The show was created in partnership with the Investigative Fund of The Nation Institute, which provides editorial support and research grants to reporters undertaking investigative journalism. It will air in San Diego at 8:30 p.m. Friday on KPBS.

Now, after nearly three years in the Obama White House, (Cecilia) Muñoz’s credibility is shot. That became clear on Oct. 18 when PBS’ “Frontline” aired a powerful episode called “Lost in Detention,” which told heartbreaking stories of immigrant families that have been callously separated by the Obama administration.

Muñoz was interviewed for the segment. Her response: “Even if the law is executed with perfection, there will be parents separated from their children.”

Is it cold in here, or is it just her?

stfuconservatives:

from-roses submitted: “Uriel Alberto was speaking at a North Carolina immigration policy meeting and was arrested for civil disobedience. He has lived in the United States since he was a little child. However, he is now facing deportation, because of his immigration status. It is important he…

The USA does not need another fatherless Latino child. Uriel is necessary for Julian to become a citizen of this nation.

Opinion: Romney’s nail in the coffin with Latino voters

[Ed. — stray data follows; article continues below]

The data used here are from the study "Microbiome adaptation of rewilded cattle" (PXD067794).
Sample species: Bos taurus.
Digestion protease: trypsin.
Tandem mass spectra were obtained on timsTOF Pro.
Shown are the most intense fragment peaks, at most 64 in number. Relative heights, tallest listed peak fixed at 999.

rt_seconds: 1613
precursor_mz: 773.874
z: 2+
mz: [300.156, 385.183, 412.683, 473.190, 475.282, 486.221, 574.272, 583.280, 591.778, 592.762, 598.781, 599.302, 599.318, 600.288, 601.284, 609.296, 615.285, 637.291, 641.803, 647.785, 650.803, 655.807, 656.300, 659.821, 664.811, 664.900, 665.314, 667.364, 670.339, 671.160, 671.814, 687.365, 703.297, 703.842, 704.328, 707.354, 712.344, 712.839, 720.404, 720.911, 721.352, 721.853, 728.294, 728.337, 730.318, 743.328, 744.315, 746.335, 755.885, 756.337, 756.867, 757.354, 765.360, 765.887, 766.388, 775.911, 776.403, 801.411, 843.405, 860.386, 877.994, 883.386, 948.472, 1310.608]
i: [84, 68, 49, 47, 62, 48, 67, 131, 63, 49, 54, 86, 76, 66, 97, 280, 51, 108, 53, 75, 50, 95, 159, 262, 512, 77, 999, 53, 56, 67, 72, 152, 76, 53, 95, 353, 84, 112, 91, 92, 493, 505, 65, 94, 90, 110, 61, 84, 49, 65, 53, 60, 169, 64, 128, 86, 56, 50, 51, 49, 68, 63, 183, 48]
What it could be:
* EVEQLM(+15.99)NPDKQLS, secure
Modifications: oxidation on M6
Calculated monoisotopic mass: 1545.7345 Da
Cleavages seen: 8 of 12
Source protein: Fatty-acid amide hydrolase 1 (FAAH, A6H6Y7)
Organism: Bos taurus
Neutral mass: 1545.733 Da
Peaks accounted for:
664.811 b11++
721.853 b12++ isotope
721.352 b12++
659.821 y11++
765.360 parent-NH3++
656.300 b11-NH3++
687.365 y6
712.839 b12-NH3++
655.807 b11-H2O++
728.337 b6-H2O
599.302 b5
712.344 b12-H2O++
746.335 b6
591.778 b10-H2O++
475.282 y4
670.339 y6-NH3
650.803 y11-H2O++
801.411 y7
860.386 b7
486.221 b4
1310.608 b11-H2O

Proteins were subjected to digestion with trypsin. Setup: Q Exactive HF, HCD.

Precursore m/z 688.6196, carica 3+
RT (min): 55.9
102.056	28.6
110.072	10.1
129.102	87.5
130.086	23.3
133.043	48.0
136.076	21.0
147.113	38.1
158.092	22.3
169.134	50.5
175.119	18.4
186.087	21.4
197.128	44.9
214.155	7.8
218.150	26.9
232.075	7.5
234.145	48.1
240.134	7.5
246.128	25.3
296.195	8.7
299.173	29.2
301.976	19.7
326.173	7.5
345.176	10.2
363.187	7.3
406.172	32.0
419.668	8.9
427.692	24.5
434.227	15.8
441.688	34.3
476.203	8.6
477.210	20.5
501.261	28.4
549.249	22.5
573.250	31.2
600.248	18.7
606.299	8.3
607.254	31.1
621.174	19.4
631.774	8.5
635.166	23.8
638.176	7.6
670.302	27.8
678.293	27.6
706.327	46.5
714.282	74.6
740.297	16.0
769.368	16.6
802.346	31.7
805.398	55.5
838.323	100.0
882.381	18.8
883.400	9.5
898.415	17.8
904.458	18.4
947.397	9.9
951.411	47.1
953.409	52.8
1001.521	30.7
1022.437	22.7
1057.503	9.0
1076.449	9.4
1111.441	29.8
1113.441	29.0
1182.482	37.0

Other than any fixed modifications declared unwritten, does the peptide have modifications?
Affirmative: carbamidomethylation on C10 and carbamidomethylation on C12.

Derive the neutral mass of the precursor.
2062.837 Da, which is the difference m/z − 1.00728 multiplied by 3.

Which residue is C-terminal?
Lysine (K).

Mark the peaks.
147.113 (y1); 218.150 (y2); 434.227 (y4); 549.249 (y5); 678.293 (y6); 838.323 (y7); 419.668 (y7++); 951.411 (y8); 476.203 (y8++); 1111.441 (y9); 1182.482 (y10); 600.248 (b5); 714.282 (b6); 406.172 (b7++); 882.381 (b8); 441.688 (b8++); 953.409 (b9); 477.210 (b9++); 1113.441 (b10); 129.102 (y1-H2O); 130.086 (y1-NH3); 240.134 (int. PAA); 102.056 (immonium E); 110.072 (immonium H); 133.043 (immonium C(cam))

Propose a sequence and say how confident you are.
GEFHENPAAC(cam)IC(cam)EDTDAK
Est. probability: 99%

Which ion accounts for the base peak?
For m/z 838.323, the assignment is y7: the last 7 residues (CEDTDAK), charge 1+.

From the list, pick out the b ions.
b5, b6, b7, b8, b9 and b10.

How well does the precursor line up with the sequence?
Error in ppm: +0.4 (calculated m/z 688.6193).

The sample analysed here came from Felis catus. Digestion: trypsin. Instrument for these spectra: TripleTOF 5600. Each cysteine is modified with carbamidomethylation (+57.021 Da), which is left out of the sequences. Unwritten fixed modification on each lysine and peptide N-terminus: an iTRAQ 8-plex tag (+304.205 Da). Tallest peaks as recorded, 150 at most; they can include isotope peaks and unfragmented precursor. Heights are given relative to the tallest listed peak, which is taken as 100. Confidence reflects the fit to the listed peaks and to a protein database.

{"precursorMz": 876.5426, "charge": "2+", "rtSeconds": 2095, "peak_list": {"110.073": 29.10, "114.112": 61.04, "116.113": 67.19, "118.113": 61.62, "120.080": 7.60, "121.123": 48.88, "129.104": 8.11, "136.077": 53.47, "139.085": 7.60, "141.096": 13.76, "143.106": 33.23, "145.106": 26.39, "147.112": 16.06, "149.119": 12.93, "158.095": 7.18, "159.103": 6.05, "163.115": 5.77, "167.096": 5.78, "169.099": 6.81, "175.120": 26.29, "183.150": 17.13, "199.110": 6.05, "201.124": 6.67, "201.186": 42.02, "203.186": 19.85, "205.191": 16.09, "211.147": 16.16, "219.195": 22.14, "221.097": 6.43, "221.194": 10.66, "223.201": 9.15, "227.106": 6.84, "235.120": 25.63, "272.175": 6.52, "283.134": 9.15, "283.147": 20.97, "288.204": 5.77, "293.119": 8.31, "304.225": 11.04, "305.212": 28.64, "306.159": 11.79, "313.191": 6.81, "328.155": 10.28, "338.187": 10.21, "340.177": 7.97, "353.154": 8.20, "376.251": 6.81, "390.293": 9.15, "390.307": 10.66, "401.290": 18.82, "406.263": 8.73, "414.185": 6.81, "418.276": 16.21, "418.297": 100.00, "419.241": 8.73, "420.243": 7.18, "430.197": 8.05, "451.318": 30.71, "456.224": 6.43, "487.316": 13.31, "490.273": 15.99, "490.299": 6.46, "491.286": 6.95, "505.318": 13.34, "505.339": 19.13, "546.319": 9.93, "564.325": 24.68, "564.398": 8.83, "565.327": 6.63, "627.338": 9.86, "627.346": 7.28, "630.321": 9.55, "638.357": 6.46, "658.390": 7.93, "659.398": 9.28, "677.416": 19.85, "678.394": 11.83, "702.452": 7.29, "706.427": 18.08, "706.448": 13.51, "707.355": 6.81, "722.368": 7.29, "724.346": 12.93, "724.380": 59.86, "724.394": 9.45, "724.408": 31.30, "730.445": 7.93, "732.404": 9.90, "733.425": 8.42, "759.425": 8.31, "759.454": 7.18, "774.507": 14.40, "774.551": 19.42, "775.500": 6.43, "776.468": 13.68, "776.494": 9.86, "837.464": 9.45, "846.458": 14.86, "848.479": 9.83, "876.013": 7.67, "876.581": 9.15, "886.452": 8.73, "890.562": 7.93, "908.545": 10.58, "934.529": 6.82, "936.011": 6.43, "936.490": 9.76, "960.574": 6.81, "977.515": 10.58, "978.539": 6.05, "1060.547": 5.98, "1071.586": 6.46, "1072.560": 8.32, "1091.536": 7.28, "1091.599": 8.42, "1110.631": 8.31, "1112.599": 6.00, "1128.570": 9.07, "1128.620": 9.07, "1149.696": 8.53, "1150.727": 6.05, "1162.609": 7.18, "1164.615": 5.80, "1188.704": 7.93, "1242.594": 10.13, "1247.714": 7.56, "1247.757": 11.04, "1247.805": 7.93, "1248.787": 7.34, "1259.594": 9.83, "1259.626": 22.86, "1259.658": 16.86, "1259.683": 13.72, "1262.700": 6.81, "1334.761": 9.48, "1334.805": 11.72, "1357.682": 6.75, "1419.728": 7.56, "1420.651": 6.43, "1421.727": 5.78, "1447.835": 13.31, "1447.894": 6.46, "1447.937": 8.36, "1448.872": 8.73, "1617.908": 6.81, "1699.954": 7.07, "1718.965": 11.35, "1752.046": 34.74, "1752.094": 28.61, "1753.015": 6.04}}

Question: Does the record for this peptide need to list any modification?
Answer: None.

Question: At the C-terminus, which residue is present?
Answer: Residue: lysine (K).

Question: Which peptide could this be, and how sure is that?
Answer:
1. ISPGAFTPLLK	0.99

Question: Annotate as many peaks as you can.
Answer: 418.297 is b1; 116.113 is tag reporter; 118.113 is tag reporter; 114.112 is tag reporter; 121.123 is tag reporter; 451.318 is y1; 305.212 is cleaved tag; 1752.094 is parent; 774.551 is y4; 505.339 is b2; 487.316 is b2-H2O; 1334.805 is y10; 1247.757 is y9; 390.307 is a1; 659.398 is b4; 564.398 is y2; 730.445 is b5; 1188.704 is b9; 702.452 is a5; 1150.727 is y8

univisionnews:


Mitt Romney’s long struggle to lock up the GOP nomination comes at the expense of appealing to Latinos.
(Flickr: Gage Skidmore)

By FABIAN NUÑEZ
Channel: Politics

This week could prove to be a turning point for Mitt Romney, in ways good and bad.

Read More


As governor of Massachusetts, Romney offered a more open mind on immigration. but as a candidate in Arizona, he’s positioned himself to the right of controversial sheriff Joe Arpaio. Romney called the unconstitutional Arizona law that allows police to racially profile Latinos based on appearance a “model” for the nation. This came after he recently blasted the Dream Act, which would help kids go to college, as a handout and committed to vetoing it. He also now talks about his plans for “self-deportation,” the fantasy that 11 million undocumented people will present themselves and leave the country.